Zener diode power dissipation: trusting the datasheet?

Discussion in 'General Electronics Chat' started by minisystem, Jan 2, 2012.

  1. minisystem

    Thread Starter Active Member

    Dec 4, 2008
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    Hello. I don't have enough experience to make an informed judgement about this:

    I'm using a 5W 6.8V Zener diode to shunt 600 mA. datasheet:http://61.222.192.61/mccsemi/up_pdf/SMBJ5338B-SMBJ5369B(SMB).pdf

    It needs to do this at a frequency of about 2 Hz with a duty cycle of 50%. ie. it is shunting the current half the time and each pulse lasts about 0.25 seconds.

    The datasheet says the maximum Zener current is 700 mA. If I understand correctly, the power at that current is 6.8V x 0.7A = 4.76W. I'm shunting 600 mA or 4.08W, so about 85% of the maximum rated Zener current.

    Again, if I'm interpreting the datasheet correctly, shunting 600 mA at 50% duty cycle should be OK. The diode's ground lead is connected to the ground plane on the PCB, which is probably a little over 1" square.

    My lack of experience is making me doubt my design and wonder if I'm pushing this diode too far. It gets very hot when shunting the current. Hotter than I would expect considering its only doing it half the time. Should I add a heat sink to the package? Is it bad design? An alternative way to shunt the current is going to be complicated.

    Should I trust the datasheet and just go with it?
     
  2. Adjuster

    Well-Known Member

    Dec 26, 2010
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    The data sheet power rating assumes 25°C lead temperature at the leads, which you may not obtain.
    Having more copper than needed for the minimum pad size will of course help. On the other hand, from fig.3 in the datasheet, it looks as if 2Hz is fast enough to get a bit of advantage from not being on all the time.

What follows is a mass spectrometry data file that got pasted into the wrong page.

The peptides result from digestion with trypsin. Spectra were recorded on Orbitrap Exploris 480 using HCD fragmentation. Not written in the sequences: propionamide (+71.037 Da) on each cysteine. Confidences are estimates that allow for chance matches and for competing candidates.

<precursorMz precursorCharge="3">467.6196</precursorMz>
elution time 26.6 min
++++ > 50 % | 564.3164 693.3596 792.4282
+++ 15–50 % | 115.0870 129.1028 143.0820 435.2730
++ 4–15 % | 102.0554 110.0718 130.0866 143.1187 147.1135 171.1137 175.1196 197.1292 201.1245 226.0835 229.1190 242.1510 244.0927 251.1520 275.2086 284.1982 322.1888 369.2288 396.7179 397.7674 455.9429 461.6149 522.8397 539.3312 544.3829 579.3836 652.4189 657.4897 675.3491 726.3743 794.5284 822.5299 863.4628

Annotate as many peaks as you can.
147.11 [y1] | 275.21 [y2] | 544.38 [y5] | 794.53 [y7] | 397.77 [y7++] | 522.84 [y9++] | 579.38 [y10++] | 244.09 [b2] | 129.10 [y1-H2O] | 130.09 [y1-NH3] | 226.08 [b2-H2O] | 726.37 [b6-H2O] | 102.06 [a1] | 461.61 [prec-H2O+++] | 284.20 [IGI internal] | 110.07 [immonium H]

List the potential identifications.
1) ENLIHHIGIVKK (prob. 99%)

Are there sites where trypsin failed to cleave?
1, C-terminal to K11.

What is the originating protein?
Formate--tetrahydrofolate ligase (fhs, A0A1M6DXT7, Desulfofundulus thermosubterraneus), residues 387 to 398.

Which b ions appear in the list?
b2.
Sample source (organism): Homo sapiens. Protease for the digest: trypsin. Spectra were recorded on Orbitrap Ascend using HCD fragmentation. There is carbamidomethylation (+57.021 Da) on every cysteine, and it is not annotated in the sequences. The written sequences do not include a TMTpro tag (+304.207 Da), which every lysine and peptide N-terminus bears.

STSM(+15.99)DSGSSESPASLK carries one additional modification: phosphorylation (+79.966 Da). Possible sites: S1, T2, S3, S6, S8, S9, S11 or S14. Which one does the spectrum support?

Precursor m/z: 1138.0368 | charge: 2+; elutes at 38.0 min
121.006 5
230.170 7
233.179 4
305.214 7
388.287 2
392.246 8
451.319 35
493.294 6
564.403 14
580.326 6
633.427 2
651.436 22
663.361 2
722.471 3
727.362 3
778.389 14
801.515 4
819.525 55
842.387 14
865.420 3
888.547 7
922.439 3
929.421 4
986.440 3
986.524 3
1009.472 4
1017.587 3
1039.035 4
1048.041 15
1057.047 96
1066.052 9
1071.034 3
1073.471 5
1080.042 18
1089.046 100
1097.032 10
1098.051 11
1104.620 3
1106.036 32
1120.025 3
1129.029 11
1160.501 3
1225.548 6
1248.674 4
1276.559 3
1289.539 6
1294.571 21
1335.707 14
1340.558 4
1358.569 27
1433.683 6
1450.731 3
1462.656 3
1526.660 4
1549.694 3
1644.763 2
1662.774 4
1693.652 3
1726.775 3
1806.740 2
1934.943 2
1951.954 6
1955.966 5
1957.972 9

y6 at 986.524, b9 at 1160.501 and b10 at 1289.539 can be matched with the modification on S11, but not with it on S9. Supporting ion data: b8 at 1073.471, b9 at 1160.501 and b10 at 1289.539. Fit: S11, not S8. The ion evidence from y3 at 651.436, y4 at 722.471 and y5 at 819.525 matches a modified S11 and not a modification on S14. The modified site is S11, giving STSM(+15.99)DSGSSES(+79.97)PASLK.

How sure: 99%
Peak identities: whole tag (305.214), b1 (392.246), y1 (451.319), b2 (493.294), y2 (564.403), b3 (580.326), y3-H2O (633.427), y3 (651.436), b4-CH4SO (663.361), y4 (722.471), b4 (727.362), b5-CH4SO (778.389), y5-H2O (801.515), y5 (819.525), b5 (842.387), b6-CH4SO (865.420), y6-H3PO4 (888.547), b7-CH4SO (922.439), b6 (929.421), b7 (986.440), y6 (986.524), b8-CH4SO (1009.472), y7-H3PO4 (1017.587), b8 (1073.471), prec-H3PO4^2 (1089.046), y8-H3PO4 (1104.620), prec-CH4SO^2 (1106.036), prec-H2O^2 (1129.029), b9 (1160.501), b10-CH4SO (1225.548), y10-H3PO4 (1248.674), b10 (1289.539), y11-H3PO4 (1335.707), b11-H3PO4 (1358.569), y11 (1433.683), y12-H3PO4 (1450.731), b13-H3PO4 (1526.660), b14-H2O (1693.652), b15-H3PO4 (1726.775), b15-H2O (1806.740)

This also begs the question however that you are really sure about what current is passing in the first place.
    Is 200mA a design estimate, or have you actually checked it?
     
  3. minisystem

    Thread Starter Active Member

    Dec 4, 2008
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    The power source is current limited to 600 mA, so when the Zener starts conducting at 6.8 Volts the maximum current passing through it is 600 mA. Of that I'm sure.
     
  4. thatoneguy

    AAC Fanatic!

    Feb 19, 2009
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    What is your application?

    There may be an easier way than using such a high power Zener.
     
  5. minisystem

    Thread Starter Active Member

    Dec 4, 2008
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    Well, I was hoping nobody would ask that. :D

    It is a circuit for flashing LEDs using a bicycle dynamo hub as a power source. Here is the schematic (sorry to strain your eyes)

    [​IMG]

    There' a bunch of stuff there for charging a supercapacitor to keep the LEDs on while stopped which you can ignore. The dynamo hub is current limited to about 600 mA so when the wheel is spinning no extra driver circuitry is required.

    D2 is the Zener. Q3 disconnects the LEDs (connected through J2 and J3) with pulses from the 555 to make them flash. When disconnected from the load, the dynohub voltage spikes. I need to keep it in check to protect the standlight circuitry. When it hits 6.8V the Zener conducts. I figured this was the simplest (but most wasteful) way of dealing with the dynamo hubs no-load voltage in between flashes. I don't really know what else to do with while still keeping it simple.
     
  6. Adjuster

    Well-Known Member

    Dec 26, 2010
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    One obvious way, if you must stick with the shunt regulator, would be to use zener to activate a power transistor. If the limit voltage is critical, you would want to get something like a 6.2V device to allow for the extra Vbe drop.